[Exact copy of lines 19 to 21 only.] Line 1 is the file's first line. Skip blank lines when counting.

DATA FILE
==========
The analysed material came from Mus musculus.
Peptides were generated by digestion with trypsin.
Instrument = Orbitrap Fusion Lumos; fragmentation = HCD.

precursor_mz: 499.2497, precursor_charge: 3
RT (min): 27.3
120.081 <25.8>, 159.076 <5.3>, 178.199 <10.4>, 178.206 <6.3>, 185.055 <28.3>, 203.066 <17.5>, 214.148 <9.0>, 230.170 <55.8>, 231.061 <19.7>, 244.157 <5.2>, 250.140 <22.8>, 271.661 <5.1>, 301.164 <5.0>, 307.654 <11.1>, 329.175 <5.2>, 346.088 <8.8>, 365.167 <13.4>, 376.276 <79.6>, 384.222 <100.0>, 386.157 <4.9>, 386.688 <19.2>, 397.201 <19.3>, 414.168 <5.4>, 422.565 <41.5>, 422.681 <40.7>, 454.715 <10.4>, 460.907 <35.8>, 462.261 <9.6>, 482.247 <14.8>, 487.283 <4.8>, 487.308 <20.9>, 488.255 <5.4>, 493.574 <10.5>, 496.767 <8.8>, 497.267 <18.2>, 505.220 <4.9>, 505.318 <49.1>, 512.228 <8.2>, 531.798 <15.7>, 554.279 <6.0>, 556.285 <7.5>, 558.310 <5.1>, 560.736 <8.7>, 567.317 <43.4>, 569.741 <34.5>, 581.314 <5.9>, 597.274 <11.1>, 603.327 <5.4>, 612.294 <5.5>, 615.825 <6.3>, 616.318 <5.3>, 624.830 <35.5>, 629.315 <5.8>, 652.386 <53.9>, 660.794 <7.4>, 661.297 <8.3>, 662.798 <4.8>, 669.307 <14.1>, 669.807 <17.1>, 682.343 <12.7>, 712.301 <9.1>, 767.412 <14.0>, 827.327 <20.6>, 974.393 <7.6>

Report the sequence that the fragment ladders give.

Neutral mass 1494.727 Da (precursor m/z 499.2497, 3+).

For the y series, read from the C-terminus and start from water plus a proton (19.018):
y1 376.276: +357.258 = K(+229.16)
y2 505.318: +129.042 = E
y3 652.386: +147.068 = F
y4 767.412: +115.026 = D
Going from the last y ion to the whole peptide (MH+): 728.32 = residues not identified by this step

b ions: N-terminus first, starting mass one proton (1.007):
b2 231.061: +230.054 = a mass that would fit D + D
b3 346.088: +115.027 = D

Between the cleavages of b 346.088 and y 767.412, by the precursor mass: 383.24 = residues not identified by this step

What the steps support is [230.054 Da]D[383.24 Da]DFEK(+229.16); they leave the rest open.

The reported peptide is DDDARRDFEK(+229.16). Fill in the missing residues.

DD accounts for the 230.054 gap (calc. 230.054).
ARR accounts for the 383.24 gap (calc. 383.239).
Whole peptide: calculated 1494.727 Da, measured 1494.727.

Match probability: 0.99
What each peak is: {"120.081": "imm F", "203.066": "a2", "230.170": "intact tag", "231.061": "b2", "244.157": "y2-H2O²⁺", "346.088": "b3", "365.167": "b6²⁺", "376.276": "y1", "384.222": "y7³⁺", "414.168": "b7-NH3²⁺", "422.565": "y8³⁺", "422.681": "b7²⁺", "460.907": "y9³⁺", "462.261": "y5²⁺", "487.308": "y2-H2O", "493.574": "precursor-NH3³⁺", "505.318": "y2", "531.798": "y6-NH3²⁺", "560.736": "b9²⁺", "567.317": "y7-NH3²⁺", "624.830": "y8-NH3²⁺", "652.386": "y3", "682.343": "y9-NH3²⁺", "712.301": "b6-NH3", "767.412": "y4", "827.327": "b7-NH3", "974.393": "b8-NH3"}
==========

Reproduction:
What the steps support is [230.054 Da]D[383.24 Da]DFEK(+229.16); they leave the rest open.

The reported peptide is DDDARRDFEK(+229.16). Fill in the missing residues.

DD accounts for the 230.054 gap (calc. 230.054).